The central processing unit 11 will continually poll all of the data terminals 20 on the communication line 16, each data terminal 20 being addressed at intervals of no more than a few seconds. Each address character is received in the DC line receiver 50 and is transmitted to the serial-to-parallel receiver register 55 which produces a parallel by character output to the receiver holding register 57 and in turn to the terminal address decoder 60, where the address code is compared with a preset address assigned to that particular data terminal. If the terminal address decoder 60 identifies the address signal as being the one for that particular data terminal, it produces an output to the transmit-receive flip-flop logic 61, which in turn actuates the transmit holding register 36 after a two character delay.
The start bit detector 51, the stop bit detector 53 and the control logic 52 serve to detect any framing error in the address characters received from the central processing unit 11. The parity bit of the nine bit character output from the serial to parallel receiver register 55 produces an output signal to the parity compare unit 56 for detecting parity error in the address signal. The address character is transmitted from the receiver holding register 57 to the terminal address decoder 60 under the control of the output transfer unit 58 which is in turn controlled by a "data ready" signal from serial-to-parallel receiver register 55.
The attribute bit of the address character from the receiver holding register 57 controls the operator alert indicator 63. Normally, the indicator lamp 63 is green, indicating that there is power to the system, but if the attribute bit is true, it sets an operator alert toggle which causes the power indicator lamp 63 to change color from green to red. If the attribute bit is not true, the toggle will be reset and the lamp will be its normal green. The operator alert indicating lamp 63 might be turned to red for any number of reasons, for example, due to the performing of the same operation on the same bundle twice. Generally the indicating lamp 63 indicates an error either by the operator or by the system.
As indicated above, the central processing unit 11 normally addresses each data terminal 20 periodically. Each time the terminal 20 is addressed with its specific address the address interval indicator 64 is extinguished and an internal timer is reset. If the timer "times out" (for example after ten seconds) prior to another address for that terminal being received, the indicator lamp 64 will light. Thus, it is apparent that in normal operation the lamp 63 will be green and the other lamps will be extinguished. If any of the indicator lamps 44, 63 or 64 is red, it indicates an abnormality and requires some action on the part of the employee. If the card insert indicator 44 is on, the data card 30 need only be properly reinserted. If any of the other indicators is red, the supervisor must be notified. Preferably the indicators 44, 63 and 64 are light-emitting diodes, but it will be understood that any suitable type of lamp or other indicating device could also be used.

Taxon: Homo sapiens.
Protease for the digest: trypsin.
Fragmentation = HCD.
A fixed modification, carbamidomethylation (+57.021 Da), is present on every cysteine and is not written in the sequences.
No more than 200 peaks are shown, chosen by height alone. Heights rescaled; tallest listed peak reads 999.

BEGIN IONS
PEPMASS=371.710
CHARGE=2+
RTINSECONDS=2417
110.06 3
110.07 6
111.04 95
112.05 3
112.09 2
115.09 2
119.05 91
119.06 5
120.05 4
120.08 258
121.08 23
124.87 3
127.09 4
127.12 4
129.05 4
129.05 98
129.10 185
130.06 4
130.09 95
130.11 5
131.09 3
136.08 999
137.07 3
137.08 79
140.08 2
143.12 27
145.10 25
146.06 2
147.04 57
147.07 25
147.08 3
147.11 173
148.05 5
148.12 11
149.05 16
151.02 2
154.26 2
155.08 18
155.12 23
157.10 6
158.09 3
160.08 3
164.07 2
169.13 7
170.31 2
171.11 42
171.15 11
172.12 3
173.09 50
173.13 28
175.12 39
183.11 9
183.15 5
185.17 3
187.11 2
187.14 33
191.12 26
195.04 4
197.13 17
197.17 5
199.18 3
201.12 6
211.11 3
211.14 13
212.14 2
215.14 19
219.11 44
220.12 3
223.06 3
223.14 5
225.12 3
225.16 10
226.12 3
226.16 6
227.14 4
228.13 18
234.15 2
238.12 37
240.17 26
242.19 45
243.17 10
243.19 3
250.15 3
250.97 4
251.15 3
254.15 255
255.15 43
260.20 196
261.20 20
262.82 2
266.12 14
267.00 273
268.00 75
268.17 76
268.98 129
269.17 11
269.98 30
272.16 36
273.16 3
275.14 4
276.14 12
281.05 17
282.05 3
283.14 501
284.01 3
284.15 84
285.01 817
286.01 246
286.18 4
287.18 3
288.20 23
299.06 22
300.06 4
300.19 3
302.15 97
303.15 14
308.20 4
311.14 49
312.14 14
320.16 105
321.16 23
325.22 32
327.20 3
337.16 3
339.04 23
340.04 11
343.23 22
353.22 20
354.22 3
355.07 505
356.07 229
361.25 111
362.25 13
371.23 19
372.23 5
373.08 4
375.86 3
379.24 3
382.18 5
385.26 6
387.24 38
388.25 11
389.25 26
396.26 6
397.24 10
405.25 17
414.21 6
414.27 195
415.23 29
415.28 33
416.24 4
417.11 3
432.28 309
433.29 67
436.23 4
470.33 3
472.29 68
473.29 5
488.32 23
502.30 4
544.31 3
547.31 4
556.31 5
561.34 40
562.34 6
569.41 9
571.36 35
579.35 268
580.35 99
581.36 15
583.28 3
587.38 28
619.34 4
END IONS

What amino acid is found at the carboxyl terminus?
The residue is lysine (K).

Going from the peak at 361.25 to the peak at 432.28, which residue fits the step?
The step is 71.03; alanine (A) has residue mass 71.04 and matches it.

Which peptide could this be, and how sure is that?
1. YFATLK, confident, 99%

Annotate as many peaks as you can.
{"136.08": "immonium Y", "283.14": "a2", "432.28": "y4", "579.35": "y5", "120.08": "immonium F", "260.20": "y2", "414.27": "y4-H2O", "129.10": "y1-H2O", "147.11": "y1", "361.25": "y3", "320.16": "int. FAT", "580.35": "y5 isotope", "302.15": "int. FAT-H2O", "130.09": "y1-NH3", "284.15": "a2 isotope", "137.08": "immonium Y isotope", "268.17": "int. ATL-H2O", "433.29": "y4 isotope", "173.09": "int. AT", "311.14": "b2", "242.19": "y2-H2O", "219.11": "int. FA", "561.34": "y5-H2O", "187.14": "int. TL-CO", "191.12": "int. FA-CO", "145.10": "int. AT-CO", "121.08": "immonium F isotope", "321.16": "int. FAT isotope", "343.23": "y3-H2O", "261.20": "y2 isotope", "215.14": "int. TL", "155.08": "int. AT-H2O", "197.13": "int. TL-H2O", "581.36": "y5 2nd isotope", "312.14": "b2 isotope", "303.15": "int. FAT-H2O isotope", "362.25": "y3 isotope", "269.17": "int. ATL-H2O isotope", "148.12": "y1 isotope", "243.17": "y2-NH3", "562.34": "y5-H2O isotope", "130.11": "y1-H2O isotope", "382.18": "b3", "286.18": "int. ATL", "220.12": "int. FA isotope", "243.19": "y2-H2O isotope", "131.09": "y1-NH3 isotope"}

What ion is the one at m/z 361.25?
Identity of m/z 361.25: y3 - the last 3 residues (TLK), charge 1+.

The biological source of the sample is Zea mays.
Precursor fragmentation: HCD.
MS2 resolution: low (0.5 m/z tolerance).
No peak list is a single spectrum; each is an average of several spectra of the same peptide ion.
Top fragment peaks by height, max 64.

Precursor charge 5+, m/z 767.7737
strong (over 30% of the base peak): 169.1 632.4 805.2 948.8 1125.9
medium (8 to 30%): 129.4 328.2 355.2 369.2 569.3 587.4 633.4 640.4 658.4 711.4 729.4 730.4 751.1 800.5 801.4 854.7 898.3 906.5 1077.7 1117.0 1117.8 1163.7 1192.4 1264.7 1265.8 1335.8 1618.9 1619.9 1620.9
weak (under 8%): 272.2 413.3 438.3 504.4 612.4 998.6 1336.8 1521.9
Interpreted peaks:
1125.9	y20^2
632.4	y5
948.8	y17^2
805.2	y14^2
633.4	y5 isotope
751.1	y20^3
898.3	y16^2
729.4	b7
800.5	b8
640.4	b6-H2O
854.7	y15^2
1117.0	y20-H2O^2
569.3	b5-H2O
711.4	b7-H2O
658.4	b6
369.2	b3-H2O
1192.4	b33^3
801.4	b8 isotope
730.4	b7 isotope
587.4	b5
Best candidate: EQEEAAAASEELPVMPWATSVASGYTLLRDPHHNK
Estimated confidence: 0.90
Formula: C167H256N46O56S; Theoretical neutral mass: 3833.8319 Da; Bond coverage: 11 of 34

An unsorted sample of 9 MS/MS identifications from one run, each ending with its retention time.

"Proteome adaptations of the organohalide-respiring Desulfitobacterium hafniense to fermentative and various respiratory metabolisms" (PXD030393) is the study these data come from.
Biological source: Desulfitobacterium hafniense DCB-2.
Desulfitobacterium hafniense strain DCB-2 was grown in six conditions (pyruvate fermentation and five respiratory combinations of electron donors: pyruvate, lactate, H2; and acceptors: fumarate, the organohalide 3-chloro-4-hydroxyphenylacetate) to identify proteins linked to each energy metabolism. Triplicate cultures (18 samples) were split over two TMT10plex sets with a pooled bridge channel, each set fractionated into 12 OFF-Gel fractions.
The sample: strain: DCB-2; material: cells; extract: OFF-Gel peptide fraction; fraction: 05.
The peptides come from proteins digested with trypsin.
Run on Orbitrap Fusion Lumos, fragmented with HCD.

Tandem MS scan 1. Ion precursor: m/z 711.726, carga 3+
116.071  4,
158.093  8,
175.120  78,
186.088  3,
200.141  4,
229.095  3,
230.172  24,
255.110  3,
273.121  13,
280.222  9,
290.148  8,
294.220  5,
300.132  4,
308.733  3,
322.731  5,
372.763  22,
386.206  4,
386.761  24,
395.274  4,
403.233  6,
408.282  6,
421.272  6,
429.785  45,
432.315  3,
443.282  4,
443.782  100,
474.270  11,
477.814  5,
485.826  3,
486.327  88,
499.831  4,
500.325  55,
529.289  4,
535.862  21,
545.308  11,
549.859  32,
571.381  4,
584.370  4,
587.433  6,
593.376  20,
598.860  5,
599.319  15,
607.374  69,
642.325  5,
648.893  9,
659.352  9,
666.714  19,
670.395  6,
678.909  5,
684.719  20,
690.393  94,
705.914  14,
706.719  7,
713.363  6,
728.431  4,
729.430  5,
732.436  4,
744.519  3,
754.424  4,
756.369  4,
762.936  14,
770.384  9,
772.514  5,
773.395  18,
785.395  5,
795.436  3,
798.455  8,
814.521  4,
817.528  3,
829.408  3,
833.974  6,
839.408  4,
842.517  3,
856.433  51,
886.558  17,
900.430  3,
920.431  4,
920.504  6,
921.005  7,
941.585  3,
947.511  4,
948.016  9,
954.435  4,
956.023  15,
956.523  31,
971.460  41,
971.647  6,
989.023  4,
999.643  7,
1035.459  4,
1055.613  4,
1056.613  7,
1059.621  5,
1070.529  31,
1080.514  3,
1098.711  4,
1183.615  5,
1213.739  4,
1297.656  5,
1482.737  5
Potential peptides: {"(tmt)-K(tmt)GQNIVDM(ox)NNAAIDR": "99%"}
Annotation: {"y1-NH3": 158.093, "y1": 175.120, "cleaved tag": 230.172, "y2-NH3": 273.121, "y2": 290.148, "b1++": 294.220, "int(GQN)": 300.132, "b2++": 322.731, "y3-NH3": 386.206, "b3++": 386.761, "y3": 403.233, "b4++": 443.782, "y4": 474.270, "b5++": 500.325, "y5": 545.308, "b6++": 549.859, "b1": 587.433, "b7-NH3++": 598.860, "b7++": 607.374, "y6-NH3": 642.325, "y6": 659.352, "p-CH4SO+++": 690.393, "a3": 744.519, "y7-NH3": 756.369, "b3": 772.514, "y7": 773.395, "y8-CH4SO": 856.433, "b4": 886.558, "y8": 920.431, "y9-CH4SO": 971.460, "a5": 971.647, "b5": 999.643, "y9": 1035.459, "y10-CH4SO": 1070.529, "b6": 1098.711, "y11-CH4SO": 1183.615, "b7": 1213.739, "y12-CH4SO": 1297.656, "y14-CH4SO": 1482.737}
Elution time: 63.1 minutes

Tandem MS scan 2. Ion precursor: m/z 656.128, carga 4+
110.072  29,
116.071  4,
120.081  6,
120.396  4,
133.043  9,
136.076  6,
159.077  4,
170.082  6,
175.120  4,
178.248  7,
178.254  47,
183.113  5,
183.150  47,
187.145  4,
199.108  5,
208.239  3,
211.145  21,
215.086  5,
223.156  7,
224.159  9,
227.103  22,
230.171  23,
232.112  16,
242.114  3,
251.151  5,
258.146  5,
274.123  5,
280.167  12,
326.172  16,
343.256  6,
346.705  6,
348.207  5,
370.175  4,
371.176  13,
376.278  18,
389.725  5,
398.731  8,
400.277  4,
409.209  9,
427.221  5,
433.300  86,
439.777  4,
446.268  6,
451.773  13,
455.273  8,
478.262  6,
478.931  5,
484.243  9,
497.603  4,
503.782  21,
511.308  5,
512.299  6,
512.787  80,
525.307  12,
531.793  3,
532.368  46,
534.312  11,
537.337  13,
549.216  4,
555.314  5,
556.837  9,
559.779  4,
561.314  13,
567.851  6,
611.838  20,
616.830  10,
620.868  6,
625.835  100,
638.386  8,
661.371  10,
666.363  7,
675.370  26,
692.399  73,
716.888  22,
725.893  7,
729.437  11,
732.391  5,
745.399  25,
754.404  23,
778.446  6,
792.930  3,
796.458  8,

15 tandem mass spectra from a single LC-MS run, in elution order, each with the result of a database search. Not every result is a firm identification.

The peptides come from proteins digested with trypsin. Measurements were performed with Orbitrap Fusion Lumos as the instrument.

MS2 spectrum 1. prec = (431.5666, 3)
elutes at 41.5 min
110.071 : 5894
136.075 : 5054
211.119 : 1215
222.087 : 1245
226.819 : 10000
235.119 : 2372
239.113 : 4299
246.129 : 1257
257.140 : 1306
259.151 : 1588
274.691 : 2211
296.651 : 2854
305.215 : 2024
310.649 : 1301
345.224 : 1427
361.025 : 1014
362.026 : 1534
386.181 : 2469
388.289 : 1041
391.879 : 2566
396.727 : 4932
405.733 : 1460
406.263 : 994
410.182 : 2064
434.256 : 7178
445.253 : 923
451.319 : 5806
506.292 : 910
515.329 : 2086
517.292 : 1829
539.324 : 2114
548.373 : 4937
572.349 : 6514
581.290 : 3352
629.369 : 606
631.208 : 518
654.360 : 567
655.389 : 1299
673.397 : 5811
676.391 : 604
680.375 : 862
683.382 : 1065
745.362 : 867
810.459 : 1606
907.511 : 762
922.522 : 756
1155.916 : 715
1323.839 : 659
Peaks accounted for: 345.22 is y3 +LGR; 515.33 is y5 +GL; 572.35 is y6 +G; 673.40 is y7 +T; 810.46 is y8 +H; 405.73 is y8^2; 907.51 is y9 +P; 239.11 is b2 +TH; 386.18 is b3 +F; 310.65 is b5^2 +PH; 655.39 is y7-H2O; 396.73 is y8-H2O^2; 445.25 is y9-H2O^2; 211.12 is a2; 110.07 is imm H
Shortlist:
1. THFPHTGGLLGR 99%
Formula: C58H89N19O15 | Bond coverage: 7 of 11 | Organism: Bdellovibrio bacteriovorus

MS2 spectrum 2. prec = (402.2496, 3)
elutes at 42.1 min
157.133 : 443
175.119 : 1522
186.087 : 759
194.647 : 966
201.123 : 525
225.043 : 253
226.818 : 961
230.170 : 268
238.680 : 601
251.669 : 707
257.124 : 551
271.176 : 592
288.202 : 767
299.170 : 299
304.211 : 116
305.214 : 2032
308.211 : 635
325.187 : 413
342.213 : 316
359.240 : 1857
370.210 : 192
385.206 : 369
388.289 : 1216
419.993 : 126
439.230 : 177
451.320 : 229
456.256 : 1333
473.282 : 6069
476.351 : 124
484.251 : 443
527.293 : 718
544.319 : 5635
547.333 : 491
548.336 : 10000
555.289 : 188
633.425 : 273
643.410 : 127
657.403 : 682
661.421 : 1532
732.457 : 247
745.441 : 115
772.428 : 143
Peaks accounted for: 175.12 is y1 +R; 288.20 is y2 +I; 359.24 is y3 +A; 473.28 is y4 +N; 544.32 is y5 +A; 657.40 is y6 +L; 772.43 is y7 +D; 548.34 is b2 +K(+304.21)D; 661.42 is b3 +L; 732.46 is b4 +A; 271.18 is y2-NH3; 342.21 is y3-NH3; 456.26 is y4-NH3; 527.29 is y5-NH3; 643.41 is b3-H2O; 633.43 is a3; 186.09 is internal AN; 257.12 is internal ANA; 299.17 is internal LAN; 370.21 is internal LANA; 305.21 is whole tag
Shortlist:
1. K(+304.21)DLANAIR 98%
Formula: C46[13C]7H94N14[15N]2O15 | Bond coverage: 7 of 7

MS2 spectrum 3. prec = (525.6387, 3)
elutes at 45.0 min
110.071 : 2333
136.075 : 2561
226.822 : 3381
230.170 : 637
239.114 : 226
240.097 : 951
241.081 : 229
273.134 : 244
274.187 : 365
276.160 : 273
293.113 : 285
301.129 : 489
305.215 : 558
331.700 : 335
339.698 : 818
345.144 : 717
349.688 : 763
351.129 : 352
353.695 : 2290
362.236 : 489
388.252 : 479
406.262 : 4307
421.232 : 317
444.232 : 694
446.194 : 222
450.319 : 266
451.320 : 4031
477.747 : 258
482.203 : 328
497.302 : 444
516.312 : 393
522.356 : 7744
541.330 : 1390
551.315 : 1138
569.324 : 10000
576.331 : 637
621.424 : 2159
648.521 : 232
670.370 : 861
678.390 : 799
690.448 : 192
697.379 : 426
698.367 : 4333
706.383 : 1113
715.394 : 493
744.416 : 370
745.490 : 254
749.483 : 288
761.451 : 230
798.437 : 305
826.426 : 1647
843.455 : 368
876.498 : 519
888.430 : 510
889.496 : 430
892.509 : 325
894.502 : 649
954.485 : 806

When the address signal for the terminal 20 is received and identified, and the transmit holding register 36 is actuated as described above, the contents of the register 36 is transmitted in a parallel by character mode to the transmit register 37 and thence to the parallel-to-serial converter 38. When the data enters the transmit register 37 it produces an output signal which actuates the digit counter 34, which in turn actuates the decoder drivers 32 and 33 for scanning the thumb wheel switches 25 and the card reader 35. During this scanning operation, the 16 digits comprising the work station signature code, the operator signature code and the work bundle signature code are sequentially read out in binary coded form to the transmit holding register 36, where the card attribute bit is added to the character. Each time a character enters the transmit register 37 the digit counter 34 is indexed to read out the next digit from the thumb wheel switches 25 and card reader 35 until the entire 16 character message is completed, at which time the transmit sequence is terminated by an output signal from the digit counter 34 to the transmit holding register 36. A start bit and a stop bit are inserted into each data character in the parallel to serial converter 38 by generator units 39 and 41, the characters being transmitted in a serial by bit form by the DC line transmitter 40.
The data output from the data terminal 20 is stored in a master data memory in the central processing unit 11 for retrieval by appropriate data retrieval means. It is a significant aspect of the present invention that by this simple and virtually fool-proof data gathering technique, whereby each individual operator need only insert a data card into a data reader for each work operation he performs, all the production data analyses indicated in the format blocks generally designated by the numeral 18 in FIG. 1 may be obtained. Thus, the system can provide complete data for production analysis and forecasting, cost analyses, inventory control, payroll and other personnel functions, supervision and engineering.